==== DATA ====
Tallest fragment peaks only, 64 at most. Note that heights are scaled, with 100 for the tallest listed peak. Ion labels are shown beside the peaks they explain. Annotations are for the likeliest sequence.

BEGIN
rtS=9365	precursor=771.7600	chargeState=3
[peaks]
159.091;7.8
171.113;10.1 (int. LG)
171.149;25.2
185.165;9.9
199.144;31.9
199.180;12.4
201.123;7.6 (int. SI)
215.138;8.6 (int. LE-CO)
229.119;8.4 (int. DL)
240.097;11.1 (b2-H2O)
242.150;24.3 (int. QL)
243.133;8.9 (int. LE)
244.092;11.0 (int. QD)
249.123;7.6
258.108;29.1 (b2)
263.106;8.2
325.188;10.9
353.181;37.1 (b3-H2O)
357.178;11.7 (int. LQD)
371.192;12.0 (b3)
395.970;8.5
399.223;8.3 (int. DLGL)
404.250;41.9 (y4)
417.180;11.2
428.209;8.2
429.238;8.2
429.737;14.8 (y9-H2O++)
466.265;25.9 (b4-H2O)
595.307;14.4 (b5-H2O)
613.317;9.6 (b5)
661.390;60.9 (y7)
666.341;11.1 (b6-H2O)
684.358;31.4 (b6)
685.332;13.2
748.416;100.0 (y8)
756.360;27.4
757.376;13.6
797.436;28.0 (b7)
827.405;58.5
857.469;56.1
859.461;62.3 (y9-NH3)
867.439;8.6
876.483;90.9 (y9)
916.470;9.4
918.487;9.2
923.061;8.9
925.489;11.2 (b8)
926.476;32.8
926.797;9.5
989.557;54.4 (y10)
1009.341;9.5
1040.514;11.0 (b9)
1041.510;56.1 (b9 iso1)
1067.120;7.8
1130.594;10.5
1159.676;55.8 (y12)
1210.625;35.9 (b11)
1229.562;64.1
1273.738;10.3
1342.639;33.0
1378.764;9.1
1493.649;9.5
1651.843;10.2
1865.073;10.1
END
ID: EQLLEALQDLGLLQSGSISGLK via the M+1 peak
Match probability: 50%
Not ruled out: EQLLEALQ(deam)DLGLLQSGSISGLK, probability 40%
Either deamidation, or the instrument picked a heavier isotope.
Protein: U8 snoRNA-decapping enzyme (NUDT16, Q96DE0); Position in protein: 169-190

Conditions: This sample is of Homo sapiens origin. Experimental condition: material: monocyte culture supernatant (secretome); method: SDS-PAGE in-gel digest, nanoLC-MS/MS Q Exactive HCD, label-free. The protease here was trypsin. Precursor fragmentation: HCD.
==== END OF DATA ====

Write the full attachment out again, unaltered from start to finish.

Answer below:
Tallest fragment peaks only, 64 at most. Note that heights are scaled, with 100 for the tallest listed peak. Ion labels are shown beside the peaks they explain. Annotations are for the likeliest sequence.

BEGIN
rtS=9365	precursor=771.7600	chargeState=3
[peaks]
159.091;7.8
171.113;10.1 (int. LG)
171.149;25.2
185.165;9.9
199.144;31.9
199.180;12.4
201.123;7.6 (int. SI)
215.138;8.6 (int. LE-CO)
229.119;8.4 (int. DL)
240.097;11.1 (b2-H2O)
242.150;24.3 (int. QL)
243.133;8.9 (int. LE)
244.092;11.0 (int. QD)
249.123;7.6
258.108;29.1 (b2)
263.106;8.2
325.188;10.9
353.181;37.1 (b3-H2O)
357.178;11.7 (int. LQD)
371.192;12.0 (b3)
395.970;8.5
399.223;8.3 (int. DLGL)
404.250;41.9 (y4)
417.180;11.2
428.209;8.2
429.238;8.2
429.737;14.8 (y9-H2O++)
466.265;25.9 (b4-H2O)
595.307;14.4 (b5-H2O)
613.317;9.6 (b5)
661.390;60.9 (y7)
666.341;11.1 (b6-H2O)
684.358;31.4 (b6)
685.332;13.2
748.416;100.0 (y8)
756.360;27.4
757.376;13.6
797.436;28.0 (b7)
827.405;58.5
857.469;56.1
859.461;62.3 (y9-NH3)
867.439;8.6
876.483;90.9 (y9)
916.470;9.4
918.487;9.2
923.061;8.9
925.489;11.2 (b8)
926.476;32.8
926.797;9.5
989.557;54.4 (y10)
1009.341;9.5
1040.514;11.0 (b9)
1041.510;56.1 (b9 iso1)
1067.120;7.8
1130.594;10.5
1159.676;55.8 (y12)
1210.625;35.9 (b11)
1229.562;64.1
1273.738;10.3
1342.639;33.0
1378.764;9.1
1493.649;9.5
1651.843;10.2
1865.073;10.1
END
ID: EQLLEALQDLGLLQSGSISGLK via the M+1 peak
Match probability: 50%
Not ruled out: EQLLEALQ(deam)DLGLLQSGSISGLK, probability 40%
Either deamidation, or the instrument picked a heavier isotope.
Protein: U8 snoRNA-decapping enzyme (NUDT16, Q96DE0); Position in protein: 169-190

Conditions: This sample is of Homo sapiens origin. Experimental condition: material: monocyte culture supernatant (secretome); method: SDS-PAGE in-gel digest, nanoLC-MS/MS Q Exactive HCD, label-free. The protease here was trypsin. Precursor fragmentation: HCD.